This evening, I attended an amazing live performance of poetry featuring the work of the English poet, Phillip Larkin, thanks to Professor Vinter being so generous as to procure a few extra tickets for those of us who wanted to attend. Larkin was a brilliant poet who wrote of England, of English life, and of emotions. The show was part of a series of poetry readings in honor of Josephine Hart, an advocate for poetry in Britain. It was a stirring, intimate performance by the four readers on stage. I loved just listening to the poems come to life in the voices of these talented actors. My favorite poem of the evening was the final one for the evening, The Arundel Tomb. I have pasted the poem below and bolded my favorite lines at the end. It was a thoroughly enjoyable evening, and it was so wonderful to lose myself in the poetry.
The Arundel Tomb
Side by side, their faces blurred,
The earl and countess lie in stone,
Their proper habits vaguely shown
As jointed armour, stiffened pleat,
And that faint hint of the absurd—
The little dogs under their feet.
Such plainness of the pre-baroque
Hardly involves the eye, until
It meets his left-hand gauntlet, still
Clasped empty in the other; and
One sees, with a sharp tender shock,
His hand withdrawn, holding her hand.
They would not think to lie so long.
Such faithfulness in effigy
Was just a detail friends would see:
A sculptor’s sweet commissioned grace
Thrown off in helping to prolong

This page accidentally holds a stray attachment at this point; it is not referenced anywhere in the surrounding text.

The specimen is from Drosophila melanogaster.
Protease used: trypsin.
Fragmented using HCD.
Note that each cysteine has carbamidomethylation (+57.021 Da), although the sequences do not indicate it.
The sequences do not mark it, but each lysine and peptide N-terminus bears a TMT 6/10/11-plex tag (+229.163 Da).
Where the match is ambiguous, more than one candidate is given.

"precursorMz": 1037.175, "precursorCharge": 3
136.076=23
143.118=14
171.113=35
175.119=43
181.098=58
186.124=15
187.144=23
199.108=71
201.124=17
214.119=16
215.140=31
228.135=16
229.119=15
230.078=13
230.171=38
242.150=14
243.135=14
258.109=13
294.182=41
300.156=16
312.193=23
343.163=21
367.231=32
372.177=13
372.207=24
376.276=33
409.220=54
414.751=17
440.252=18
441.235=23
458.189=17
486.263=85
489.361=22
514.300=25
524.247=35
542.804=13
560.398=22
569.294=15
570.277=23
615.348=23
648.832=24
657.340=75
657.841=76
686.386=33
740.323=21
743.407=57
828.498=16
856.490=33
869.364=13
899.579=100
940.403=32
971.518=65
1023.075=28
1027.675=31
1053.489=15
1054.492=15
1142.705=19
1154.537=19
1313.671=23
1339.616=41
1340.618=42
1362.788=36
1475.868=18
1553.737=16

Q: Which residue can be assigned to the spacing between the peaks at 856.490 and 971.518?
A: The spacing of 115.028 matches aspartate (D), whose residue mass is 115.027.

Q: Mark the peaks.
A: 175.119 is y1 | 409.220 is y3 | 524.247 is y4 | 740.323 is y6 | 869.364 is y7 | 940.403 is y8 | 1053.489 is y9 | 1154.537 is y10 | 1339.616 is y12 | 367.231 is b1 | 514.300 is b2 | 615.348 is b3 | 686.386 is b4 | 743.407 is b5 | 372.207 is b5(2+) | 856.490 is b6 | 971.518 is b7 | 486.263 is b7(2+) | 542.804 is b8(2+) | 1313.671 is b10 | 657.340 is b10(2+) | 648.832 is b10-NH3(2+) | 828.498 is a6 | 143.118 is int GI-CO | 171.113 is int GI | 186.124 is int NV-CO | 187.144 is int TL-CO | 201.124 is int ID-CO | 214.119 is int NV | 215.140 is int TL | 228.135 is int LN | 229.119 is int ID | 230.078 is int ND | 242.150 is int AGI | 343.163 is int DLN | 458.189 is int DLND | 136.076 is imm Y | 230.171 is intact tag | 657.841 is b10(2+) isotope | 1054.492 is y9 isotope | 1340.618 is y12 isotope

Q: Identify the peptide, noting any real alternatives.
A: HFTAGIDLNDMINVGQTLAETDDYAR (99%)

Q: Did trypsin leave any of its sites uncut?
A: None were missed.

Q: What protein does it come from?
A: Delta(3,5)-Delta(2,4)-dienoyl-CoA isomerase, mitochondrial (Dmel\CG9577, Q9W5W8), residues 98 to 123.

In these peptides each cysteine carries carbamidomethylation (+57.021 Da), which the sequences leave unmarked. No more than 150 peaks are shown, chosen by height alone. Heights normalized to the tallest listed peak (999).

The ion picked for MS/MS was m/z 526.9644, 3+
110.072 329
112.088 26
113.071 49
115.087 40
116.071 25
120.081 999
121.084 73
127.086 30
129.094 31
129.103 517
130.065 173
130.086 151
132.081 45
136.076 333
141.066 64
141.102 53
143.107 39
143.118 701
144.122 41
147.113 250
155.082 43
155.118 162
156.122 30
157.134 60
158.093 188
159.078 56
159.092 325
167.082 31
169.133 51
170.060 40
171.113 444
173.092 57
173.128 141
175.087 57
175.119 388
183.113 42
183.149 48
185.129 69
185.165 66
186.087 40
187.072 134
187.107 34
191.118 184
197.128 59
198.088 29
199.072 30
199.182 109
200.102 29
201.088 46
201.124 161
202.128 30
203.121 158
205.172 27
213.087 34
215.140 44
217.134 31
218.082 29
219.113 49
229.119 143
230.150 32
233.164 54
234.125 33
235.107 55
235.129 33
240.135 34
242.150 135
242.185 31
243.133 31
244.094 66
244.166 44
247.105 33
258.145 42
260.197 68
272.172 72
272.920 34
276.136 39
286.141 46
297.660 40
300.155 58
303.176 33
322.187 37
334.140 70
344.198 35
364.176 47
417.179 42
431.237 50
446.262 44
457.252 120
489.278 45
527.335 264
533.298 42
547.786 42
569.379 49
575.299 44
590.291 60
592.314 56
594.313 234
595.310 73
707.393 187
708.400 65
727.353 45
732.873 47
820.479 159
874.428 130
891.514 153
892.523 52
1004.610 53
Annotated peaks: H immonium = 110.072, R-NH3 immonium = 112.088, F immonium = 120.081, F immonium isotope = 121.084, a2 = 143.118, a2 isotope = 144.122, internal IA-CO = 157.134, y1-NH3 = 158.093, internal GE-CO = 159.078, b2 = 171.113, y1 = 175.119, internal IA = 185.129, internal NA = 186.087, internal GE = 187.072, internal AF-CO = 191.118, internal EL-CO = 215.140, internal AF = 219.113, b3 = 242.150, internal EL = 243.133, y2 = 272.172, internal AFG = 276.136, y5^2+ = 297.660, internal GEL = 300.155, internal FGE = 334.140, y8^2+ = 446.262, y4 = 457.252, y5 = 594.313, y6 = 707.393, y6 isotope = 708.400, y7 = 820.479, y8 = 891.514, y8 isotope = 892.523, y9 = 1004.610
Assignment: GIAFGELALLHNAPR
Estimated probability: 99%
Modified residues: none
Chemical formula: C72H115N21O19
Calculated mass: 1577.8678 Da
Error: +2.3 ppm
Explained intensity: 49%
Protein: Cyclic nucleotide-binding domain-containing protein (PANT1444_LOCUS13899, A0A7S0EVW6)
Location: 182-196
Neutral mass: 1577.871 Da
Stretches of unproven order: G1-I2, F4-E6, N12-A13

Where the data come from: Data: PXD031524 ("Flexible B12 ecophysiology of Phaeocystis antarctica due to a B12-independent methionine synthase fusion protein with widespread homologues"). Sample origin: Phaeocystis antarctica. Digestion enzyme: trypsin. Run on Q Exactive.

The Latin names around the base.
They would not guess how early in
Their supine stationary voyage
The air would change to soundless damage,
Turn the old tenantry away;
How soon succeeding eyes begin
To look, not read. Rigidly they
Persisted, linked, through lengths and breadths
Of time. Snow fell, undated. Light
Each summer thronged the glass. A bright
Litter of birdcalls strewed the same
Bone-riddled ground. And up the paths
The endless altered people came,
Washing at their identity.
Now, helpless in the hollow of
An unarmorial age, a trough
Of smoke in slow suspended skeins
Above their scrap of history,
Only an attitude remains:
Time has transfigured them into
Untruth. The stone fidelity
They hardly meant has come to be
Their final blazon, and to prove
Our almost-instinct almost true:
What will survive of us is love.
2 thoughts on “Live Poetry at The Arts Theatre”
The apple doesn’t fall far from the tree… I fell in love with English literature and poetry during my time at Grinnell (thanks in large part to the influence of the awe-inspiring Elizabeth Dobbs!).
Of all your wonderful G-I-L experiences to-date, this one stands out and makes my heart swell with gratitude that Grinnell has afforded you (too!) the opportunity to fall in love with poetry.
Eric, please pass on my personal thanks to Professor Vinter for this amazing opportunity!
Attached below are some images to illustrate what Larkin saw that caused him to write this poem. I thought those would help the readers of your blog.
Eric – please edit as requested… Only you can edit my comment, I cannot…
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